Moffat County School District is financially fine, looks to spend CARES Act money in 2021
Editor’s Note: This article updates the financial picture of the Moffat County School District. Previously, the Craig Press erroneously reported that the district was operating at a deficit.
The Moffat County School District’s Board of Education adopted an amended budget during the Jan. 28 meeting, which showed the budget increase by more than $385,000. Much of that increase comes from CARES Act funding, which the school district received in 2020 but will spend in 2021.
“We are spending less than our budget,” said John Wall, the district’s finance director. “We were given CARES act money last year that we are not spending until this year on coronavirus type stuff.”
Prior to the amended budget, the school district budgeted to use $470,000 from savings this year in order to keep people employed as the economic downturn took its toll on the school district. The school made approximately $1 million in cuts to further the attempt to save jobs at the schools.
While the district might be technically operating at a deficit on the bottom line, Wall stated that MCSD is financially fine and is following the line items of the previous adopted budget prior to the start of the school year.
“We are financially fine,” Wall added.
The school district is not overspending, Wall said, but they are taking money out of the district’s savings to cover costs that are associated with the unexpected loss of revenue from COVID-19 and needed upgrades to the security system.
One of those costs for the district is to update the security systems within the district, which are aging. Students are still very safe within the schools, but the district wants to get out in front of any potential issues with the aging systems, which operate on a fob system to allow access to the buildings.
The security system upgrades are budgeted to cost between $150,000 and $200,000, which is expected to drop the ending fund balance for the district from roughly $7.08 million to roughly $6.79 million. At the end of the year, the school district will still have $7 million in the bank according to Superintendent Scott Pankow.
LOAD LIMITS AT SUNSET ELEMENTARY
Wall clarified that the roof at Sunset Elementary School is finished and safe for students to attend the school. However, the last thing that needs to be done is the electricity for the heat tracing technology, which melts snow on the roof.
“We’re going in and we’re cleaning that up. That’s standard practice; you finish a job and you keep a retainer, to say now you’ve got to finish all this little stuff,” Wall said. “The guy came in, did an inspection and now he wants us to do a little bit more work in this area and we are going to clean that up. Right now, it’s difficult to do because you can’t get on a roof in February.”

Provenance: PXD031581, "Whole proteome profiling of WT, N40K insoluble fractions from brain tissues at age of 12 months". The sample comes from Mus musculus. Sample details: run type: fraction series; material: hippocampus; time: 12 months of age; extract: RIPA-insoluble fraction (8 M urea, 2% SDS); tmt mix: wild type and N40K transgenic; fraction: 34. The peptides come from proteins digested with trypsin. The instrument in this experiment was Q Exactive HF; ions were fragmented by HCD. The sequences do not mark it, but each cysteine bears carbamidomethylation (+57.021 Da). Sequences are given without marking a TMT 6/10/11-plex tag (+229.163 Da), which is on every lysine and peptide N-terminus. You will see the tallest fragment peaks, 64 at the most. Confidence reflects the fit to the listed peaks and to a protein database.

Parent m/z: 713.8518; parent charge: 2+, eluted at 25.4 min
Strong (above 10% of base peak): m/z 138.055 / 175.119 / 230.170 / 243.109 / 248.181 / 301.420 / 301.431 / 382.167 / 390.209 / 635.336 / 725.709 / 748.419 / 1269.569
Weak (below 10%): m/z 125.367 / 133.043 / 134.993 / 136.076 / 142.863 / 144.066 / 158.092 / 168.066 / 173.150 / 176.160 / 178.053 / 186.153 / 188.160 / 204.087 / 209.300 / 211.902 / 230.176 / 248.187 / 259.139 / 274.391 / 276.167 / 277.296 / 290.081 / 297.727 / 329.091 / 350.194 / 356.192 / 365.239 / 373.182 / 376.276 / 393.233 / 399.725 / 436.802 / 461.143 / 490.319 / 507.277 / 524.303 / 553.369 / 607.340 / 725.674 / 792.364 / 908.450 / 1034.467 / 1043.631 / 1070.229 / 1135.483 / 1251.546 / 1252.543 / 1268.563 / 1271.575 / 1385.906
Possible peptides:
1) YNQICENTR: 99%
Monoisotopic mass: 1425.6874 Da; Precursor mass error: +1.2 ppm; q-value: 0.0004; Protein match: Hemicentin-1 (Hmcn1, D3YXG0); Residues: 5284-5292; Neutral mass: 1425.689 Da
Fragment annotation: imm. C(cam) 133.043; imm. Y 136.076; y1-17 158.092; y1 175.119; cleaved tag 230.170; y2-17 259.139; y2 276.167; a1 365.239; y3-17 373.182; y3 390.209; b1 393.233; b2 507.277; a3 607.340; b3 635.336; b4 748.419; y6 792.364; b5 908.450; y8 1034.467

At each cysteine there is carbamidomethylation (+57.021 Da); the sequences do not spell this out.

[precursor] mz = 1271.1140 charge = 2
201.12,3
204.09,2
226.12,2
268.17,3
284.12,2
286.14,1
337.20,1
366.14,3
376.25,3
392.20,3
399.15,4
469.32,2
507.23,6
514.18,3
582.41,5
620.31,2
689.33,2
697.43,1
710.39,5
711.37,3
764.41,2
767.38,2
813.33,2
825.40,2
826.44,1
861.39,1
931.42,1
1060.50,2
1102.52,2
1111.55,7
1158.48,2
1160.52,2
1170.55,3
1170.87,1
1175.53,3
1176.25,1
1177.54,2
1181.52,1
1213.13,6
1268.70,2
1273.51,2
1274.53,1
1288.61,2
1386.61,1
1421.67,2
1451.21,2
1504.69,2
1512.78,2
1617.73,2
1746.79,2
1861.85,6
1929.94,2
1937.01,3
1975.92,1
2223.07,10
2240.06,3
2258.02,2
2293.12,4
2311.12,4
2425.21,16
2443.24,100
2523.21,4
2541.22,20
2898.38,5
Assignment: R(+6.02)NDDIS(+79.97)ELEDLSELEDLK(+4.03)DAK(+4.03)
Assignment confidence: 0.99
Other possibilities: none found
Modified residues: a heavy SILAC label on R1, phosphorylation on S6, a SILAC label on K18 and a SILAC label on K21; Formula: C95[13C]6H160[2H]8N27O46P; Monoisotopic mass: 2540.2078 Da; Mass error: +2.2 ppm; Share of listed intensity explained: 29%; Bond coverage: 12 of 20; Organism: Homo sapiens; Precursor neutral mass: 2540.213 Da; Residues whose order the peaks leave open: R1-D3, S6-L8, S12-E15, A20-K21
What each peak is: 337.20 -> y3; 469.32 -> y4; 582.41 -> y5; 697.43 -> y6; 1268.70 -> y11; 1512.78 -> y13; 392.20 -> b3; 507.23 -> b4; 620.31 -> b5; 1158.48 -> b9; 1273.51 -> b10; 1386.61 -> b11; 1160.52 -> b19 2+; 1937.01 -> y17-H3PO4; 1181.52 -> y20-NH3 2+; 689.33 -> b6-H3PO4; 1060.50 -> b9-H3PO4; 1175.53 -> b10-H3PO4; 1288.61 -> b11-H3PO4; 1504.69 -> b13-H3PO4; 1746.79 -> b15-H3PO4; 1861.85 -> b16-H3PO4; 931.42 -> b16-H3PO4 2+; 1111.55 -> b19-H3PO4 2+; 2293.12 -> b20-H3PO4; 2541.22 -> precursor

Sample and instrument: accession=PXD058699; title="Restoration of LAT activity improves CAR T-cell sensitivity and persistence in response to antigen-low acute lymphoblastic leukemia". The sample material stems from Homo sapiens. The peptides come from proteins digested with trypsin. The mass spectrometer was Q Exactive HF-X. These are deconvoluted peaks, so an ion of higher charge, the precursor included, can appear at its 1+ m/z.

RETURN TO FULL TIME, IN-PERSON LEARNING
The school district is still making a plan as to whether or not to go back to full time in the fourth quarter. Superintendent Pankow said that the middle school and high school would go back after spring break, depending on when their quarter ends. If the school district is allowed to go back to full time in person, the safety protocols in regards to wearing masks and social distancing would still be in place. While Pankow did note that this is still pending, and could change very quickly between today and when it would actually be put in place in March.
The district would have to consider multiple factors coming together to reconsider the return to full time, in-person learning, including the following:
-Community positivity rate decrease
-Availability of vaccinations for staff
-Data and evidence emerging showing that schools do not increase the spread of COVID-19 and are actually “safer” in regards to the spread
-Ongoing collaboration and discussion with Moffat County Public Health
MCHS and CMS will work on plans for returning students to full-time instruction after Spring Break. These plans will be presented to the Board of Education for approval at the February 18, 2021 meeting.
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Colorado Northwestern Community College Vice President of Student Affairs John Anderson resigned from the local community college Thursday, citing personal reasons, CNCC President Ron Granger confirmed Friday afternoon.